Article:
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A Visit to the Original Florida Tourist Trap at Jonathan Dickinson State Park

On the banks of the Loxahatchee River, in a remote corner of southeast Florida’s Jonathan Dickinson State Park, is the site of the one-time homestead and jungle zoo of a man known as Trapper Nelson — the “Wildman” or “Tarzan” of the Loxahatchee. What, you’ve never heard of him? Well, I doubt I would have either if a cold snap during our recent vacation in Singer Island hadn’t driven us off the beach in search of something to do.

Our visit to Trapper Nelson’s was the only stop on a guided boat cruise up and back six miles of the upper northwest fork of the Loxahatchee. One of just two nationally designated “wild and scenic” rivers in the state of Florida, this section of the Loxahatchee is a shining example of what the Florida Park Service calls “the real Florida.”

As the river snaked along through a dense tangle of palms and mangroves, we scanned its root beer-brown waters for gators. But they and the turtles after which the river is named – “Loxahatchee” means “river turtle” in Seminole – stayed hidden below the surface, keeping warm in the mud. We did catch a brief glimpse of a river otter, though, and spotted an osprey high atop a bald cypress tree.

Upon our arrival at the Trapper Nelson Interpretive Site, as it is officially called, the boat captain handed us over to a park ranger, who toured us around the various wood cabins, shelters and assorted artifacts of a place he said some consider to be “the original Florida tourist trap.”

The cabin where Trapper Nelson lived.

It was here, in the 1930’s, that Vincent Nostokovich, a brawny Polish-American trapper and hunter – hence his nickname, Trapper Nelson — retreated to live a solitary life in the jungle and eventually build a ramshackle zoo of sorts. Known as “Trapper Nelson’s Zoo and Jungle Gardens,” it exhibited a variety of animals that Trapper captured himself from the Florida wilderness, such as raccoons, opossums, snakes, bobcats and even alligators. For over two decades, up until it was shut down for health code violations in 1960, the zoo did a brisk business with tourists and locals alike, its visitors including famous movie stars, sports heroes, and politicians.

But the biggest draw, and what made this place the popular tourist attraction that it was, was the the 6’4″ 240 pound Trapper himself. People came by the boat-loads to see this ruggedly handsome “wildman” wrestle alligators, handle poisonous snakes and do other Tarzan-like things in his rustic jungle hideaway.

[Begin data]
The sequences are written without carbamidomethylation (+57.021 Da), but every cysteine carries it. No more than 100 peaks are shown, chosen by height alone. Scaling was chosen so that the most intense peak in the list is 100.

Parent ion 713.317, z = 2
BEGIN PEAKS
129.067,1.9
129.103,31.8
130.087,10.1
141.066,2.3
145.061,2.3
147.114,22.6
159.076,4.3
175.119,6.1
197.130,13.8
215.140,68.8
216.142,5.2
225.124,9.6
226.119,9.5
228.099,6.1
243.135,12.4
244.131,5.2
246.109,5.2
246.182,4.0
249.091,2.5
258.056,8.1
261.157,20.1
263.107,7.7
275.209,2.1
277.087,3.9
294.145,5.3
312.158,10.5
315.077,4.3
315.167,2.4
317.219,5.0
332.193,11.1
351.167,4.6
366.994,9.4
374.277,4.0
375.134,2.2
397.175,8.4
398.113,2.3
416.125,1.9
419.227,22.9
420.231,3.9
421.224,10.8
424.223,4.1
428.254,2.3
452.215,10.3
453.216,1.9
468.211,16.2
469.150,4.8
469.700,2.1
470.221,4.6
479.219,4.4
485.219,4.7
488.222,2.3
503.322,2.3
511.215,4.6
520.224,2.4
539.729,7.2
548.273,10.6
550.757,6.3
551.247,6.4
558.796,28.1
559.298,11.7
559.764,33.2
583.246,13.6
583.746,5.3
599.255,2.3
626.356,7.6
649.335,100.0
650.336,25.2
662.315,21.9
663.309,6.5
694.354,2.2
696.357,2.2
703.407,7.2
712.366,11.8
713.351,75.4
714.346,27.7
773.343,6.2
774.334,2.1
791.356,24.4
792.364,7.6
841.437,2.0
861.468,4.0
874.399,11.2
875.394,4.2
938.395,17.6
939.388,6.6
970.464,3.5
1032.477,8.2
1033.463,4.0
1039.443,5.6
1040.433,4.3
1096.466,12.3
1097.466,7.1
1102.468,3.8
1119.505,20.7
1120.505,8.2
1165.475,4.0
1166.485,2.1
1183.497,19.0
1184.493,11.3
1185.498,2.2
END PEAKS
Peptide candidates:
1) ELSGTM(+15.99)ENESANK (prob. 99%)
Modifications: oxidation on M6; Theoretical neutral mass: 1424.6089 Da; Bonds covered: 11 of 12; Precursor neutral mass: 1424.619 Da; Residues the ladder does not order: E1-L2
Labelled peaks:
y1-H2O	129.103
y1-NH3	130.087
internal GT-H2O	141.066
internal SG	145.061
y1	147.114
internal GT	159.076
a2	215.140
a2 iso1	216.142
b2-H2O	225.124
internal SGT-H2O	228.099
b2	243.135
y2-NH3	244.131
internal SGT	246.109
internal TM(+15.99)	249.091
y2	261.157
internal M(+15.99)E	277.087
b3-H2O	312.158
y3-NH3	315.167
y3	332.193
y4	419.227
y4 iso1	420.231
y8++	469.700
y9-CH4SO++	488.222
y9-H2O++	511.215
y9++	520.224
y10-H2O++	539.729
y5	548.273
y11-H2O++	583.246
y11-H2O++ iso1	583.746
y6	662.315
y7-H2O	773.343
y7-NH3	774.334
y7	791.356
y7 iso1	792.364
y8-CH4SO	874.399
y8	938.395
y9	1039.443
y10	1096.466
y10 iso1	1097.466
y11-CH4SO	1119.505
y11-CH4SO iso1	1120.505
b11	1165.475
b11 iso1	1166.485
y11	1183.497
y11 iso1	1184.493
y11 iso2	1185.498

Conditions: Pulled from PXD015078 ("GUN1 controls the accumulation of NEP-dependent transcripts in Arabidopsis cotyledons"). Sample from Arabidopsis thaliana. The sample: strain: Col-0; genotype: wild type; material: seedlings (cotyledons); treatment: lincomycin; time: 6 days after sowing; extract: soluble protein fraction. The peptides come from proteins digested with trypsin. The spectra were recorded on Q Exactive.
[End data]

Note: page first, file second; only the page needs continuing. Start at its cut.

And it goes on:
Trapper Nelson

The park ranger recounted story after colorful story of Trapper’s life with the nostalgia and warmth of an old friend: Trapper’s failed attempt to avoid the draft by getting married — he ended up briefly serving in World War II and later divorcing his wife; his unusually voracious appetite and taste for raccoon stew; the $1,800 in coins that he squirreled away in the walls of his cabin; his romantic exploits with Palm Beach heiresses; his final years as a paranoid recluse, convinced the government was after his land; and his mysterious death by shotgun at the age of 59, among others.

There was more than enough material here for a Hollywood blockbuster, I thought, as we motored back downriver at the end of our visit. Now I just need to find the time to write the screen play . . .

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Flipping through the Turkish Airlines magazine on our flight home from Istanbul last summer, I came across this quote by turn-of-the-century French writer, Jules Renard, emblazoned across a full page photograph of a luxury villa development on Turkey’s Aegean Coast: “On earth there is no heaven, but there are pieces of it.” While I wouldn’t have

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Fear and Regret at Alamere Falls

Alamere Falls, located on the southern end of Point Reyes National Seashore, spills over the edge of a thirty-foot cliff and into the Pacific Ocean below. A “coastal waterfall” or “tidefall,” it is a fairly uncommon natural phenomenon, with only twenty-five of its kind sprinkled around the globe. San Francisco, where I live, is just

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